A comprehensive EU-wide ban on trade in cat and dog fur was approved by the European Parliament Committee on Internal Market and Consumer Protection on 12 April.
The committee scrapped a proposed exception that would allow trade in fur from cats and dogs “not bred or killed for fur production”. As Committee Chair Arlene McCarthy said, “We want a ban, not a restriction.” In December 2003, the European Parliament called on the European Commission to draft a regulation banning the import, export, sale and production of cat and dog fur and skins.
Three years later – after a public outcry over evidence that cat and dog fur products were still entering the EU, despite a voluntary code of conduct adopted by European fur traders – the Parliament got its wish. “The placing on the market and the import to or export from the Community of fur of cats and dogs and products containing such fur shall be prohibited”, stipulates in Article 1 of the draft regulation proposed by the Commission.
The Committee backed the thrust of this article by a large majority, with just a minor adjustment of the wording. What they did not back, however, was the Commission’s proposed exception from the ban. As drafted, this exception would open up the possibility for the placing of cat and dog fur on the EU market provided that the fur (or products containing it) would be (a) “labelled as originating from cats or dogs that have not been bred or killed for fur production”, or (b) constitute “personal or household effects” introduced into, or exported from, the Community.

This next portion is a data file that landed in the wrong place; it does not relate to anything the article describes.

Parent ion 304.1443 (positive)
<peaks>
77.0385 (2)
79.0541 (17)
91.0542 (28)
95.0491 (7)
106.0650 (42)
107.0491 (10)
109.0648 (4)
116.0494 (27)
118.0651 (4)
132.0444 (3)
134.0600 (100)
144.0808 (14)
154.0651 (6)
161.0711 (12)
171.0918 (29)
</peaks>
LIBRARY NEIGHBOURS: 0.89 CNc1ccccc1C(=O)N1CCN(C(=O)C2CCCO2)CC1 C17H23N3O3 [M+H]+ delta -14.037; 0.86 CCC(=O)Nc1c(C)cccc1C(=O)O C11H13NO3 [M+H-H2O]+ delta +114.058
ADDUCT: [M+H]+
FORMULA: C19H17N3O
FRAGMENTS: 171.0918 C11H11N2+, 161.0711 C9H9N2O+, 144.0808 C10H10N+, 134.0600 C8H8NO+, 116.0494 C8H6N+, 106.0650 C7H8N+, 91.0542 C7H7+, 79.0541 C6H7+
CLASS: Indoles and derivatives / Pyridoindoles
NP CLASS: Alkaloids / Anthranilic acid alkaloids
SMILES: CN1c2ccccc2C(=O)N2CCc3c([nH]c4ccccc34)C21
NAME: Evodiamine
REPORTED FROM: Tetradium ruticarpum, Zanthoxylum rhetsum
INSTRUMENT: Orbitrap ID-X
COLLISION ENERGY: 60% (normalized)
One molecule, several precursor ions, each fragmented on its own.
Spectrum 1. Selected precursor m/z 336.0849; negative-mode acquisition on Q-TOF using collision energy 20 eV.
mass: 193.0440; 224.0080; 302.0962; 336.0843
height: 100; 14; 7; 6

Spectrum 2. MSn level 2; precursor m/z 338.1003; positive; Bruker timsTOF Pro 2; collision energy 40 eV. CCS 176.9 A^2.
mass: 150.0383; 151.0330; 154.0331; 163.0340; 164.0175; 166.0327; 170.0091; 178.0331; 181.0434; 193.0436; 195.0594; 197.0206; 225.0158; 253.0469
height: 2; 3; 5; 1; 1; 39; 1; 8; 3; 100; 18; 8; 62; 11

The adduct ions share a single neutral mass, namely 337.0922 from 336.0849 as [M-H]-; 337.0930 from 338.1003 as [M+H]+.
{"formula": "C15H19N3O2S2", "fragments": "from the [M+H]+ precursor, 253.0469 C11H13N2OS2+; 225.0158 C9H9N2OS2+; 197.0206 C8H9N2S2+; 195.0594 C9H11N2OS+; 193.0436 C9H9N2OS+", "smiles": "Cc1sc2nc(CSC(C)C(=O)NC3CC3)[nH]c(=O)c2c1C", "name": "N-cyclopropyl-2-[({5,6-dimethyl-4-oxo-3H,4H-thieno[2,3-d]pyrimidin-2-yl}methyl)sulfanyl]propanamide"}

Rapporteur Eva-Britt Svensson (Sweden) was adamant about doing away with the exception. If it stayed, it “would provide a gaping loophole, which would be ruthlessly exploited by traders of all future consignments of cat and dog fur, thus rendering the entire regulation useless”, she said. Committee Chair Arlene McCarthy (UK) agreed. “We want a ban, not a restriction”, she said at a press conference after the vote.